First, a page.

The way he and his brothers played in the crawlspace beneath one of the buildings, alert to the Gila monsters, scorpions and rattlesnakes that also sought relief from the sun and 110-degree heat in that shaded space.
He recollects, also, the sandstorms that funneled through cracks in ramshackle walls and burrowed into clothing and skin. In another memory, he and his brothers don their good corduroy pants for a rare family portrait taken in front of the barrack they shared with other residents.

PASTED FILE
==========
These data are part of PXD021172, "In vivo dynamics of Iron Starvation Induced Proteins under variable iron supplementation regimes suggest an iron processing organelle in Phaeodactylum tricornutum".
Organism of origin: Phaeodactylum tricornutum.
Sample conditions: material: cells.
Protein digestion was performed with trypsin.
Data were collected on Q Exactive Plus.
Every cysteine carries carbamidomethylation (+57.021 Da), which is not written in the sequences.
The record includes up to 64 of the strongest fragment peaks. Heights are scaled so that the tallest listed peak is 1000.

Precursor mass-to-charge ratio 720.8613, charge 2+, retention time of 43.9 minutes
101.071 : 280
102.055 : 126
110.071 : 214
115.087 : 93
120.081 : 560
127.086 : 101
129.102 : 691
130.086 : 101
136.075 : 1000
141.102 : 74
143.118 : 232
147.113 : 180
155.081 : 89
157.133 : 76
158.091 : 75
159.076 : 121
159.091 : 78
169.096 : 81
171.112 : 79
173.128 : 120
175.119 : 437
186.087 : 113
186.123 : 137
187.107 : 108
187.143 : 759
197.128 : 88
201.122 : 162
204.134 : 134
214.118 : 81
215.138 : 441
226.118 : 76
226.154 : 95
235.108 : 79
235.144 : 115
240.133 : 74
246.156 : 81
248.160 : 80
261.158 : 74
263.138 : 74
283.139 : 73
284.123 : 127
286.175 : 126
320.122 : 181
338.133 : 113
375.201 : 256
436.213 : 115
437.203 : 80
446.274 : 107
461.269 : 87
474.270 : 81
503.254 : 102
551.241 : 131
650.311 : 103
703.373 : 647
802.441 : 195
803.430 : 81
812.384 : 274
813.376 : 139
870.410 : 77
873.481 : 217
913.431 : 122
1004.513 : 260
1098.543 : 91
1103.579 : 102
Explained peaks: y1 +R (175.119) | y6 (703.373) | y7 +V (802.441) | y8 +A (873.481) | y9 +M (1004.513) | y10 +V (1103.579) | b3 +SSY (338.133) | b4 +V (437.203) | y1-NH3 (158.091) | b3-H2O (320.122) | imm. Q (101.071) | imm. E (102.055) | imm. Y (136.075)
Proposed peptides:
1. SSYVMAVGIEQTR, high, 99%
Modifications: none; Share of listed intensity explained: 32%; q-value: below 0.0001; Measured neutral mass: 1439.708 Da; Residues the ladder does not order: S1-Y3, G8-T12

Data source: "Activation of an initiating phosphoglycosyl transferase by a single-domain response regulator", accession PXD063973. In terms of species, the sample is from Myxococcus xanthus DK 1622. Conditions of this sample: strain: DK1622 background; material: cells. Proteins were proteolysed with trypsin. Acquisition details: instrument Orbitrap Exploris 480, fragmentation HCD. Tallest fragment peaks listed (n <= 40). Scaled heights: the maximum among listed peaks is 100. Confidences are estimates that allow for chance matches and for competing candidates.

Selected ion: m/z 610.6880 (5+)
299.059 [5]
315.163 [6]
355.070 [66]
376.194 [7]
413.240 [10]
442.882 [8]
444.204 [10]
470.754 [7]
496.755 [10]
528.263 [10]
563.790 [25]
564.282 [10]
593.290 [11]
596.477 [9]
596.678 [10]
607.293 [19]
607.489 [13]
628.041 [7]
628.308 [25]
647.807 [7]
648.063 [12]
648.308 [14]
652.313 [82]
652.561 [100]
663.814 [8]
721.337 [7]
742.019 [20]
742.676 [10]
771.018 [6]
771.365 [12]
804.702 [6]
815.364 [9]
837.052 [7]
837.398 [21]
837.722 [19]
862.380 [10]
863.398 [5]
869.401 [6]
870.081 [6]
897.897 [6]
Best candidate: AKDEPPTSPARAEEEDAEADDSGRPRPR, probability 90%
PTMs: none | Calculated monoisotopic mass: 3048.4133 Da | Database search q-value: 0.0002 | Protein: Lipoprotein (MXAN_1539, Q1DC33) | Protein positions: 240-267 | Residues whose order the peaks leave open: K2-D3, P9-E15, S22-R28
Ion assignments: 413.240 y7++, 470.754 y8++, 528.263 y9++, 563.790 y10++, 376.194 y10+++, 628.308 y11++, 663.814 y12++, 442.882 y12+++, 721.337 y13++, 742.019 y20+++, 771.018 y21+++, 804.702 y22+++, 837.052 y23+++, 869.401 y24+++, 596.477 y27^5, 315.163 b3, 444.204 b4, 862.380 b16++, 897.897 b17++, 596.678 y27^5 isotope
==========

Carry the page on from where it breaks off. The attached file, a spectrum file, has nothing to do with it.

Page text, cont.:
The government euphemistically called it a relocation or internment center, but the reality of the 71,000 acres of the Colorado River camp in Poston, Ariz., was much uglier. It was a concentration camp built on American soil specifically to incarcerate those of Japanese ancestry during World War II.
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